iOS Easy Runtime Permissions with SP Permission

  • Mobile Development
Sat Apr 20 by vinod kumar

Users need to grant permission for an app to access personal information like location, calendar, contact information, reminders, or images. Even though people appreciate the convenience of using an application that has access to information, they also expect to have control over the same. For instance, people like being able to automatically tag photos with their physical location or find nearby friends, but they also want the option to disable such features.

This article is about managing permissions with customizable visual effects. Simple pod saves you hours of development. You can start using this project with just two lines of code and easy customization! In this tutorial, we’re going to focus on just getting started with CocoaPods.


CocoaPods is a dependency manager for Cocoa projects. For usage and installation instructions, visit their website. To integrate FOLDING CELL into your Xcode project using CocoaPods, specify it in your Podfile.

Step 1 : Usage

Call SPPermission and use func request(). Also, pass the controller on which the dialog should present.

import UIKit
import SPPermission
class ViewController: UIViewController {
override func viewDidAppear(_ animated: Bool) {
SPPermission.Dialog.request(with: [.camera, .microphone, .notification], on: self)
  1. If you want to know if permission is allowed, you need to call the function. let isAllowedCamera = SPPermission.isAllowed(.camera)
  2. If you want to know if permission is denied, you need to call the function. let isDeniedMicrophone = SPPermission.isDenied(.microphone)
  3. If you want to request notification (or other permissions) without dialog, use the function. SPPermission.request(.notification, with: {
    // Callback
Step : 2 Delegate

To track events of hiding & allowing permissions associated with SPPermission, implement protocol SPPermissionDialogDelegate and pass the delegate to the function.

@objc public protocol SPPermissionDialogDelegate: class {
@objc optional func didHide()
@objc optional func didAllow(permission: SPPermissionType)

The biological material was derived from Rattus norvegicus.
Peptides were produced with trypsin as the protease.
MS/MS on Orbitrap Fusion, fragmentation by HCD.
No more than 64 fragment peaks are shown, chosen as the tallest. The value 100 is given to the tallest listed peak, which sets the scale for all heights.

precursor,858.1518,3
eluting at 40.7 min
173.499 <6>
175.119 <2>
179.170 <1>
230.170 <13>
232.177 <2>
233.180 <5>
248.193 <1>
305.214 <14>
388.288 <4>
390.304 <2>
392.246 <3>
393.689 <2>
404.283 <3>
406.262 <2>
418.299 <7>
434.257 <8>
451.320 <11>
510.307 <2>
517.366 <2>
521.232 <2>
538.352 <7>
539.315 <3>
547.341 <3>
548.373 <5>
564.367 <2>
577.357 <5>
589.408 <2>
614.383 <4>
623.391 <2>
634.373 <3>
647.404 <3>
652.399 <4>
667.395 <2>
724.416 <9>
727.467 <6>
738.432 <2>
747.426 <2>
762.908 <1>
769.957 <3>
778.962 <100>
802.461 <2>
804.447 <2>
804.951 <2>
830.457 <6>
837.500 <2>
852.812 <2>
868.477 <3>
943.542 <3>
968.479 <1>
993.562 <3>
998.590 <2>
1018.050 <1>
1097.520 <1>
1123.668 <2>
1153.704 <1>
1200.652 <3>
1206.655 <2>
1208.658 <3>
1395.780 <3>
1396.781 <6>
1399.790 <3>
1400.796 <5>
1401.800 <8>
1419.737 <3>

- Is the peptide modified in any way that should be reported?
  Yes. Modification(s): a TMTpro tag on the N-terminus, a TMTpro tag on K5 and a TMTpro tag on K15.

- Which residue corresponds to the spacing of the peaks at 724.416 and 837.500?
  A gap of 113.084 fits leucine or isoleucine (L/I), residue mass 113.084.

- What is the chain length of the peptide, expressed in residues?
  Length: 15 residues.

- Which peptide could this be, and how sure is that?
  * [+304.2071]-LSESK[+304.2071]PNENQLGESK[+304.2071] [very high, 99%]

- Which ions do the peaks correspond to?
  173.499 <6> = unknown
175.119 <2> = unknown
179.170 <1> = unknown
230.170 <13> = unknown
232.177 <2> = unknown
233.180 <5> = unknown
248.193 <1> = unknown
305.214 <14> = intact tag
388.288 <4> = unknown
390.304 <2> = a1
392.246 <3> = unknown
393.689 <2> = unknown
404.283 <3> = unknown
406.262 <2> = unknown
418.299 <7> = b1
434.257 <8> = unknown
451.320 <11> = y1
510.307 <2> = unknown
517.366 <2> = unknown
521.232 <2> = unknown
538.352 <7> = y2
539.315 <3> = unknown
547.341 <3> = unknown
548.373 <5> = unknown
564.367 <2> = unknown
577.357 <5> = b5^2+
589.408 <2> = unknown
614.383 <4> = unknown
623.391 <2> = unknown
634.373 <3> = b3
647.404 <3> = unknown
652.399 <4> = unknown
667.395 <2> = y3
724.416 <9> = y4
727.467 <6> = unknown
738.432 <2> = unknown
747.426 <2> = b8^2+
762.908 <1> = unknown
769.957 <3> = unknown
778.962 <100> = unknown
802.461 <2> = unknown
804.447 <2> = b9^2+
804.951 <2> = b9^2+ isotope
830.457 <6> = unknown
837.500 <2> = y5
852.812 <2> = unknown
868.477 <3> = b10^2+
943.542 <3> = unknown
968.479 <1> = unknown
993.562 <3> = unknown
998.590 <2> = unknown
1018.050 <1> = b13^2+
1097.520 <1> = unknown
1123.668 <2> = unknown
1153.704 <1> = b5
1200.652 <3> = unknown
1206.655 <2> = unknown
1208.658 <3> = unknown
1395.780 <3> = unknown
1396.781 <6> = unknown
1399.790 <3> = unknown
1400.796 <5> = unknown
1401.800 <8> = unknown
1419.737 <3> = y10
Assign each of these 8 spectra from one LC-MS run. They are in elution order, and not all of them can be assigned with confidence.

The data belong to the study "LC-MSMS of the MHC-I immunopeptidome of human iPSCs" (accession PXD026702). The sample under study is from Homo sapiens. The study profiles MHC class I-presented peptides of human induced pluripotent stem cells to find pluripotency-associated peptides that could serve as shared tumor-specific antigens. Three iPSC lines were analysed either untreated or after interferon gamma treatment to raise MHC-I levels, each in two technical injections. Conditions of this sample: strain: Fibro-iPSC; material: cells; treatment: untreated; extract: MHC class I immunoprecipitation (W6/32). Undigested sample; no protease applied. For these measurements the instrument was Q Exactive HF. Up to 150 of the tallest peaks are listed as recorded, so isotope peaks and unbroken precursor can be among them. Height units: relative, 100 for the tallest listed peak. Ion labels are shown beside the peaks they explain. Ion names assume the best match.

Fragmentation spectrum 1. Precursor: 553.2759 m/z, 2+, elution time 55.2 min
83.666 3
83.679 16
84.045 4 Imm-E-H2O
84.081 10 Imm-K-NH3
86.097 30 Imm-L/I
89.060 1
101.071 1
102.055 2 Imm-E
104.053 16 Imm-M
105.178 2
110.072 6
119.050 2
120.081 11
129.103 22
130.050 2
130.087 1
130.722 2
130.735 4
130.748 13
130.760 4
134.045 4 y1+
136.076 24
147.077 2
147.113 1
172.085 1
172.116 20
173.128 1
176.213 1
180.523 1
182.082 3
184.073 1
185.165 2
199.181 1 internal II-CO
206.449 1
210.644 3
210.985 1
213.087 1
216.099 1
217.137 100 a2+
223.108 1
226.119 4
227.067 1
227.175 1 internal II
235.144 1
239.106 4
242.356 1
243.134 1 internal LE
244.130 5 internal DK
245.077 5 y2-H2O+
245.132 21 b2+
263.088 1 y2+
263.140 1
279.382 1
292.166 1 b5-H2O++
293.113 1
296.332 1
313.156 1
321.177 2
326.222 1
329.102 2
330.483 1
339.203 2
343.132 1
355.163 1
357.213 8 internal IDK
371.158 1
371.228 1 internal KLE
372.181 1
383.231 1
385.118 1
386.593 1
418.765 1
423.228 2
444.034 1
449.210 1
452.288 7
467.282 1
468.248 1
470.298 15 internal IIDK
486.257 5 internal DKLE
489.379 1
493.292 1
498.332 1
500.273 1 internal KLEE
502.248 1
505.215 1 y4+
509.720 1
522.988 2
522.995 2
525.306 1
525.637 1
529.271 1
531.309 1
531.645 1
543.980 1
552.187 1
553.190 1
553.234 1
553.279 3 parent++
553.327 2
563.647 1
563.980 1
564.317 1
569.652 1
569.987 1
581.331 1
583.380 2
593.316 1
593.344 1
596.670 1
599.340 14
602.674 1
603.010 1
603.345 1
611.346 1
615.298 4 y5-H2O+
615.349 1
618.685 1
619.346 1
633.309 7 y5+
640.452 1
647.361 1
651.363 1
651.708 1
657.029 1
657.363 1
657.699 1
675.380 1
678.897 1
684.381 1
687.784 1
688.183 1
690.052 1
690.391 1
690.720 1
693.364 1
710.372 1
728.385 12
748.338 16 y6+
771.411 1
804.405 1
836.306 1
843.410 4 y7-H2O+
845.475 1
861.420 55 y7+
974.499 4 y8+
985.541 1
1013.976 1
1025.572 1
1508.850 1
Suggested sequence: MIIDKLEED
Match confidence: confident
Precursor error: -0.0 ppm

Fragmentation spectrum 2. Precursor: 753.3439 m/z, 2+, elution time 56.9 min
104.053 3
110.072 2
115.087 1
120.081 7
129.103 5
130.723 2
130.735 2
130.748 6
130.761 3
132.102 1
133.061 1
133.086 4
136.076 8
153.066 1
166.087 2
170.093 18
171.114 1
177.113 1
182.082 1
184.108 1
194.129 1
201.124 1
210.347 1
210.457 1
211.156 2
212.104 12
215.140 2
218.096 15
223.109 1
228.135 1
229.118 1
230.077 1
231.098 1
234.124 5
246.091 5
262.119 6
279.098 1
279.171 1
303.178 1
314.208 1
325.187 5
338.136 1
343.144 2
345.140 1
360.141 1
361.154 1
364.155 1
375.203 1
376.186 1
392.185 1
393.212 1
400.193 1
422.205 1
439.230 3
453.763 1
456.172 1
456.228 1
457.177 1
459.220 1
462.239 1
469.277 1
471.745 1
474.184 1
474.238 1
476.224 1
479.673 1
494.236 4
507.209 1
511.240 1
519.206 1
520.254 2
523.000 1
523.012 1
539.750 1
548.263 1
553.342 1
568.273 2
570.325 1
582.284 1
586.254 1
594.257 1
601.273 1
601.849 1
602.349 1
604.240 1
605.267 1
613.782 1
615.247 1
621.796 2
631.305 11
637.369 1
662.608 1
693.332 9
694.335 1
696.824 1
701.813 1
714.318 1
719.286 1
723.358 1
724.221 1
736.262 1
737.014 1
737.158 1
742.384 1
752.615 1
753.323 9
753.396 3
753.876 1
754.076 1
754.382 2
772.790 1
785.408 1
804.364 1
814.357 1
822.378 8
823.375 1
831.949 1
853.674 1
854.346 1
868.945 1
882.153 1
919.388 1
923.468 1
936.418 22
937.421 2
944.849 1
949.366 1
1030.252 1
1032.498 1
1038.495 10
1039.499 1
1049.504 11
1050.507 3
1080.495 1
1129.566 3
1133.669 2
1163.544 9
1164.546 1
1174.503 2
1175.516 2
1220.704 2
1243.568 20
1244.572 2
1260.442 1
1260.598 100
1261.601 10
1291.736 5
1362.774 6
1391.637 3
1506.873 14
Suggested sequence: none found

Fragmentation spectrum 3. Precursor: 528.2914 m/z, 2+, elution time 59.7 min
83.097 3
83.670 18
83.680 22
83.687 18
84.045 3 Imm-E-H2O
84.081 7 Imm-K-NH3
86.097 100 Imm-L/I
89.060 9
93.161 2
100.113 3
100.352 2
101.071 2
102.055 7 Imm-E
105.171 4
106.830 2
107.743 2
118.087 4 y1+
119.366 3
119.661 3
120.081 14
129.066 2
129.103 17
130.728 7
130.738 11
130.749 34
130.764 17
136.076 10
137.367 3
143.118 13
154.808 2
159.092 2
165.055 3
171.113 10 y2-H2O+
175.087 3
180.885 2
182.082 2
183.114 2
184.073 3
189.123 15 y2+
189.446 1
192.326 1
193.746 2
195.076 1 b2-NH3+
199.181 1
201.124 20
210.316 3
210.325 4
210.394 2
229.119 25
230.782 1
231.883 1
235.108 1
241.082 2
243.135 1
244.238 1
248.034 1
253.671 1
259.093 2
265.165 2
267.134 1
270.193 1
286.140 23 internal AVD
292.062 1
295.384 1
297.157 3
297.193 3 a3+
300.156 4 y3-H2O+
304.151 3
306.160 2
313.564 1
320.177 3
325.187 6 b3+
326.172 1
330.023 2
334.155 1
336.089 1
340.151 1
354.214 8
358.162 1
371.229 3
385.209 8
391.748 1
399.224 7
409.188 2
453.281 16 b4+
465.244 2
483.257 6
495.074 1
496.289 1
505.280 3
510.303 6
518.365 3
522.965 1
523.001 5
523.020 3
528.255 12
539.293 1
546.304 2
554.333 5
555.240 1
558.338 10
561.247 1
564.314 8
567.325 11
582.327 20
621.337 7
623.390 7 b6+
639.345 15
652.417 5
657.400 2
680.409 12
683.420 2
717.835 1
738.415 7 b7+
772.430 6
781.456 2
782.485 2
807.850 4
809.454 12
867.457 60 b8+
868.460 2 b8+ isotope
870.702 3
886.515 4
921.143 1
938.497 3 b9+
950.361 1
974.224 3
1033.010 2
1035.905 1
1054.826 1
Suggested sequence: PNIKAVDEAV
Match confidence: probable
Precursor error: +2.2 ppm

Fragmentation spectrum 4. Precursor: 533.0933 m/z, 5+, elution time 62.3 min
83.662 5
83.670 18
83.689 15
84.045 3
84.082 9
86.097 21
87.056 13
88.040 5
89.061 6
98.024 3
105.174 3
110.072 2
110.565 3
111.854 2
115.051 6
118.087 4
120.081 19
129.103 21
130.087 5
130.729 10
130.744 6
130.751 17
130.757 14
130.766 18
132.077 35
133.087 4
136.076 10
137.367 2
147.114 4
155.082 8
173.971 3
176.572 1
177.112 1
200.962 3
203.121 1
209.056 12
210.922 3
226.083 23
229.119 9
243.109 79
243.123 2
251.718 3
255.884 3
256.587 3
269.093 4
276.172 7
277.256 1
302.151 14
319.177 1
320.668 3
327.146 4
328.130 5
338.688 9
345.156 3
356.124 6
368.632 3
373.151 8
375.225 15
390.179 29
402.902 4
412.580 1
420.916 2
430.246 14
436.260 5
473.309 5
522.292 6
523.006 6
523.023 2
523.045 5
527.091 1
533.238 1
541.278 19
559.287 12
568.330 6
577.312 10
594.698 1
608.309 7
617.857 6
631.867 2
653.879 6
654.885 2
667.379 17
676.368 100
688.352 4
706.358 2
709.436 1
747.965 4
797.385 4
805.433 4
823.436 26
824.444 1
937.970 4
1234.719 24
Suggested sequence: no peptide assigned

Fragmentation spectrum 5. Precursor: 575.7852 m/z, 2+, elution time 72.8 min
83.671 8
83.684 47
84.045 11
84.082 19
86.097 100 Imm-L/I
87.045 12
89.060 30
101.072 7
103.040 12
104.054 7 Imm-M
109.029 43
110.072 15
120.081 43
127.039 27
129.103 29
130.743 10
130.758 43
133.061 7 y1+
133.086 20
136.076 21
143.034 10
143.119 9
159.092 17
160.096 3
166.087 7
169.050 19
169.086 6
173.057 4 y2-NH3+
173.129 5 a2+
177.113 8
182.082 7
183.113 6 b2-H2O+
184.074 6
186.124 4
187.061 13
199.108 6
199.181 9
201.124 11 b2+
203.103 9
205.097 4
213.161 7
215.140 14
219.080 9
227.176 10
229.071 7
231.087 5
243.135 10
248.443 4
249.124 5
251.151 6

@objc optional func didDenied(permission: SPPermissionType)
with: [.calendar, .microphone],
on: self,
delegate: self
Step : 3 Datasource & Customization

If you want to change the text, you need to implement SPPermissionDialogDataSource protocol. Override needed parameters to see the changes. If you want to inhibit drag gesture to discard the dialog view, you need to override dragEnabled parameter. If you want to add or remove the close button (without the button you’ll have to swipe the dialog to close it), you need to override parameter showCloseButton.

@objc public protocol SPPermissionDialogDataSource: class {
@objc optional var dialogTitle: String { get }
@objc optional var dialogSubtitle: String { get }
@objc optional var dialogComment: String { get }
@objc optional var allowTitle: String { get }
@objc optional var allowedTitle: String { get }
@objc optional var bottomComment: String { get }
@objc optional var showCloseButton: Bool { get }
@objc optional var dragEnabled: Bool { get }
@objc optional func name(for permission: SPPermissionType) -> String?
@objc optional func description(for permission: SPPermissionType) -> String?
@objc optional func image(for permission: SPPermissionType) -> UIImage?
@objc optional func deniedTitle(for permission: SPPermissionType) -> String?
@objc optional func deniedSubtitle(for permission: SPPermissionType) -> String?
@objc optional var cancelTitle: String { get }
@objc optional var settingsTitle: String { get }
Step : 3 Colors

If you want to change the color scheme, you need to implement the protocol SPPermissionDialogColorSource. It is not necessary to override all parameters, you can only change those that are necessary.

@objc public protocol SPPermissionDialogColorSource: class {
@objc optional var whiteColor: UIColor { get }
@objc optional var blackColor: UIColor { get }
@objc optional var baseColor: UIColor { get }
@objc optional var grayColor: UIColor { get }
@objc optional var lightGrayColor: UIColor { get }
@objc optional var iconWhiteColor: UIColor { get }
@objc optional var iconLightColor: UIColor { get }
@objc optional var iconMediumColor: UIColor { get }
@objc optional var iconDarkColor: UIColor { get }

Now that you have a base level understanding, there’s a lot that you can do with SP Permission. SP Permission can help you scale your projects elegantly for app permission. Do let us know your thoughts!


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